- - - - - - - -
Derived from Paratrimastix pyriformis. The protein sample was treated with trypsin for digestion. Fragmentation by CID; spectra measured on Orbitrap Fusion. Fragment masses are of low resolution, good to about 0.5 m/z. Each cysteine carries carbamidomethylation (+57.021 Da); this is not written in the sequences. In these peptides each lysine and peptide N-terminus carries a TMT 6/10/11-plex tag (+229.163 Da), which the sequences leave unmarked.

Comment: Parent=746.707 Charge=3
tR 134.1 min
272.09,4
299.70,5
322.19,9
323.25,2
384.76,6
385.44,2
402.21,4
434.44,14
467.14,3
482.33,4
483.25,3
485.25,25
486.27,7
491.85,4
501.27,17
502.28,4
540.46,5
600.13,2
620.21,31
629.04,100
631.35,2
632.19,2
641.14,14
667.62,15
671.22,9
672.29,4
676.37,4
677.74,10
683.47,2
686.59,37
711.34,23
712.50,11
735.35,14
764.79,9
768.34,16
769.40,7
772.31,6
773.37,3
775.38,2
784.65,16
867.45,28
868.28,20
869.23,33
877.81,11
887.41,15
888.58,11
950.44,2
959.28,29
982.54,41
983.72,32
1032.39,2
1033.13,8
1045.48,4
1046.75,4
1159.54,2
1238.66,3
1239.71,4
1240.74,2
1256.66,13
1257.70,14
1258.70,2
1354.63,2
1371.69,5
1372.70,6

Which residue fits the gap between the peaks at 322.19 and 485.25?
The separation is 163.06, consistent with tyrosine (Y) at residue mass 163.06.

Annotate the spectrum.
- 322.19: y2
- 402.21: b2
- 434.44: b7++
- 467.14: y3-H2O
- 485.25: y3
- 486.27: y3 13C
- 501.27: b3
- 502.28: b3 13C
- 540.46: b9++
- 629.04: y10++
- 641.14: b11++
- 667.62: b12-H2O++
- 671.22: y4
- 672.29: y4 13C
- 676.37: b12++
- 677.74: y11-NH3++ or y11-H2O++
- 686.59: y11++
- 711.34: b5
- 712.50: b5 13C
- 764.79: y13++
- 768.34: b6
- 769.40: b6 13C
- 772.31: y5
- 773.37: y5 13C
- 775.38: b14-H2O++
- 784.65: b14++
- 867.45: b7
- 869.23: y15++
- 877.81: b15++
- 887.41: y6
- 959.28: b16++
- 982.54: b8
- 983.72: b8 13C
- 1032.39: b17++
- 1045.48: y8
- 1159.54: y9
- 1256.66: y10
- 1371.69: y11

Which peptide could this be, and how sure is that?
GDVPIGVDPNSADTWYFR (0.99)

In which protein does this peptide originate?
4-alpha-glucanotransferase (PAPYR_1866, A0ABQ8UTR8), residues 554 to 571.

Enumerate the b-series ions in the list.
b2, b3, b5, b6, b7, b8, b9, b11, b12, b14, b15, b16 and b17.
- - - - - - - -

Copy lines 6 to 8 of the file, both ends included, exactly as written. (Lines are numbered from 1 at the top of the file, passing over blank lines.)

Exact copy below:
322.19,9
323.25,2
384.76,6